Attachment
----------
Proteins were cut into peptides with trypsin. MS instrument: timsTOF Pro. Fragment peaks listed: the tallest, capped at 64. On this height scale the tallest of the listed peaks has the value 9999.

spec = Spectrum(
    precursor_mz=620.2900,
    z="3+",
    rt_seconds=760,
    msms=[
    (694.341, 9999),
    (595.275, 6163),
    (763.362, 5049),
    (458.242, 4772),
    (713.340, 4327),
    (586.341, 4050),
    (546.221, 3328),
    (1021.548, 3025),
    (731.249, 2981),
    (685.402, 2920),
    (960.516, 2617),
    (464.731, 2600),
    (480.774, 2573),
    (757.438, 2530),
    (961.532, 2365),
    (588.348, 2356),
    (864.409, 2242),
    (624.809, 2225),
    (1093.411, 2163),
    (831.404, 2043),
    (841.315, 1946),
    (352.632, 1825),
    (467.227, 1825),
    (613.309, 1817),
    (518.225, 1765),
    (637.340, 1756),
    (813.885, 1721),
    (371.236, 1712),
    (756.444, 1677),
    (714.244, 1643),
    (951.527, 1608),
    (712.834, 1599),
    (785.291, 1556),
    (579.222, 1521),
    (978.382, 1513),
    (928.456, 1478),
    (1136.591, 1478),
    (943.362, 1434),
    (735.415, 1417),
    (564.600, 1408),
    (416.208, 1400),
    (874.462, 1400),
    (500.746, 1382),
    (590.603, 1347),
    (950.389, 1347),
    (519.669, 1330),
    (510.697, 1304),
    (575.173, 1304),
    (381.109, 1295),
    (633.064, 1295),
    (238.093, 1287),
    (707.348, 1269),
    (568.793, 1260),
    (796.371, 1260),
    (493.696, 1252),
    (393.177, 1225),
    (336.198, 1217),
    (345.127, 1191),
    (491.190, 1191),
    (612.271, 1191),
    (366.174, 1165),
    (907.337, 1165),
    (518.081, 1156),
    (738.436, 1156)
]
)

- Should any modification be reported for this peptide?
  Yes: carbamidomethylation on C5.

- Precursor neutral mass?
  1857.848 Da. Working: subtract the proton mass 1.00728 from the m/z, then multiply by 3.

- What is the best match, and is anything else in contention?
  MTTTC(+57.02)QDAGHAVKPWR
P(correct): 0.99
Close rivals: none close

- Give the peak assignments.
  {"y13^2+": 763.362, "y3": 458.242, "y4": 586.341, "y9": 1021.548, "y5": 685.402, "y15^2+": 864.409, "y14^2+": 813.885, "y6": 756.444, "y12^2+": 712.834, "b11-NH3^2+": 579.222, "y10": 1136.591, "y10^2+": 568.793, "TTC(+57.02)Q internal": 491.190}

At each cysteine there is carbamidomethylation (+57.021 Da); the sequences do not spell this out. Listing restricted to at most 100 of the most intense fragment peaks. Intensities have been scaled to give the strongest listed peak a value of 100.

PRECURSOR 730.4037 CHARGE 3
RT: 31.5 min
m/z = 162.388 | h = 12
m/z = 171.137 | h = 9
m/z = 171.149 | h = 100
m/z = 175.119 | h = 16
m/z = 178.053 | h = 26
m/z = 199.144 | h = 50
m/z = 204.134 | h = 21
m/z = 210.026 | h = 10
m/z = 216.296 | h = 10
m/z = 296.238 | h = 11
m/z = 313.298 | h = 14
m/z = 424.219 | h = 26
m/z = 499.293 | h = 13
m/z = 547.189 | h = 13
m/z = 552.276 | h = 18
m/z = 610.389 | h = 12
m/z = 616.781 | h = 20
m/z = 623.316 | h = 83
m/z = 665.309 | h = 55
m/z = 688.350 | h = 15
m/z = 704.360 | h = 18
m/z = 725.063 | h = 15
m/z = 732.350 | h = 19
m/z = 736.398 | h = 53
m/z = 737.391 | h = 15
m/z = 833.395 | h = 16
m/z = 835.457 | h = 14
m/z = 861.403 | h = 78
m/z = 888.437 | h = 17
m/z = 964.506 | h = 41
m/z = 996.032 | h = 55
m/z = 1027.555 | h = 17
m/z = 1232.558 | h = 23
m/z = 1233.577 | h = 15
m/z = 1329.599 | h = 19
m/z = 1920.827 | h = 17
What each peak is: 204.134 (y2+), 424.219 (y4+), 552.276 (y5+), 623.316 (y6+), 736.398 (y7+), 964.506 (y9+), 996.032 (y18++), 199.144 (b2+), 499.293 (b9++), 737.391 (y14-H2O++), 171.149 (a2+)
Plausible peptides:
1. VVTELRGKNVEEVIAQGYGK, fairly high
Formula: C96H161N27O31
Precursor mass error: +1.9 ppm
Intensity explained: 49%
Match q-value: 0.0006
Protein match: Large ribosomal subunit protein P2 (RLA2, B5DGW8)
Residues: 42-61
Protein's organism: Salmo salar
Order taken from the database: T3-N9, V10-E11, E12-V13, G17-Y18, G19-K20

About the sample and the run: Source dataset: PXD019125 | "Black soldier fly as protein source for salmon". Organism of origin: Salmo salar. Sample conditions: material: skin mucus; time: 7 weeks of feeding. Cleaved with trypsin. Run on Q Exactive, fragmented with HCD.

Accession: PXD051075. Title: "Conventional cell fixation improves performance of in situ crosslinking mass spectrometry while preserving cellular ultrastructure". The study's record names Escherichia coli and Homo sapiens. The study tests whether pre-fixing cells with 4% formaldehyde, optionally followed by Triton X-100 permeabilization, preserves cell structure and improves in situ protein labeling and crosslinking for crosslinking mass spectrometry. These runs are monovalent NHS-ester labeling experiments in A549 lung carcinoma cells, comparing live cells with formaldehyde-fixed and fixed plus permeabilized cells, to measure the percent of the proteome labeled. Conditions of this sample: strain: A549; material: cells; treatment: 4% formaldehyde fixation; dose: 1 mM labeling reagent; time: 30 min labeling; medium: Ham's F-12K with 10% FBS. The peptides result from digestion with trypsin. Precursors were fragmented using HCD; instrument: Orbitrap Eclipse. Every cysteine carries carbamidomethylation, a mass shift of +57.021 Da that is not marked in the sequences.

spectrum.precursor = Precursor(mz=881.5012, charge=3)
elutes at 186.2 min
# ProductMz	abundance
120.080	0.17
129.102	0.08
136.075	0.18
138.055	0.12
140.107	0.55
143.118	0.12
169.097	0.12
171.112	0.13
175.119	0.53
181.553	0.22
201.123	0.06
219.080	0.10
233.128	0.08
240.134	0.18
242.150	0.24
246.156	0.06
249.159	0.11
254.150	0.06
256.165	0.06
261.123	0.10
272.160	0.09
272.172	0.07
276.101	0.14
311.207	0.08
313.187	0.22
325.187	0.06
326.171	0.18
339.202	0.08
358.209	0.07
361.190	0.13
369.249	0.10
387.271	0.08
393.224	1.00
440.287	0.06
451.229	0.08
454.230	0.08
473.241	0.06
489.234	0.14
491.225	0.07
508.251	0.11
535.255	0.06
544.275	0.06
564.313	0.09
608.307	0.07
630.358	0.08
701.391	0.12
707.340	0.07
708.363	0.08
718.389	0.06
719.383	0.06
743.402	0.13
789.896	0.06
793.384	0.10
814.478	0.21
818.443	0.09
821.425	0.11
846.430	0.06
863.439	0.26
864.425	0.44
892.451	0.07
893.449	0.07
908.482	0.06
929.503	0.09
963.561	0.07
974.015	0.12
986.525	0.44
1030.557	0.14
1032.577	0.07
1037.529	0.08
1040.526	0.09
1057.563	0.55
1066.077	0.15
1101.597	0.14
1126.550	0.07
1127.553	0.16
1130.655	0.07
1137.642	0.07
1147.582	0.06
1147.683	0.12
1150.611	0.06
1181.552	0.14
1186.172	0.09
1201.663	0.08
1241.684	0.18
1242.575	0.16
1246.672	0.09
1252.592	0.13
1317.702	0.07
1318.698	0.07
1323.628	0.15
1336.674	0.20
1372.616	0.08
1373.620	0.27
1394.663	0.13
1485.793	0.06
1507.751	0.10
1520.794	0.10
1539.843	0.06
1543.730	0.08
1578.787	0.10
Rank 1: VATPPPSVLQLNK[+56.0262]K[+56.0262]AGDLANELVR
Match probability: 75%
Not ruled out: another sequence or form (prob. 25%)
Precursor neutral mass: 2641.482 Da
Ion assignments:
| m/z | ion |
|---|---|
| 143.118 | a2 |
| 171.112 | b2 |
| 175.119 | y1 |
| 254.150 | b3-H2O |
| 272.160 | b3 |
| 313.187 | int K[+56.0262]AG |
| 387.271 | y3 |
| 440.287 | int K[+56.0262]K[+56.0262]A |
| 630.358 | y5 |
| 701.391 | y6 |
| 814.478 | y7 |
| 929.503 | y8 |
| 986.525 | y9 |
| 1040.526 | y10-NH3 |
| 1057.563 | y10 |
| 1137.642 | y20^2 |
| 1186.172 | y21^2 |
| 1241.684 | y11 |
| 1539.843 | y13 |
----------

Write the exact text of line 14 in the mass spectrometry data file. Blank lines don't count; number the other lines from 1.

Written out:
    (1021.548, 3025),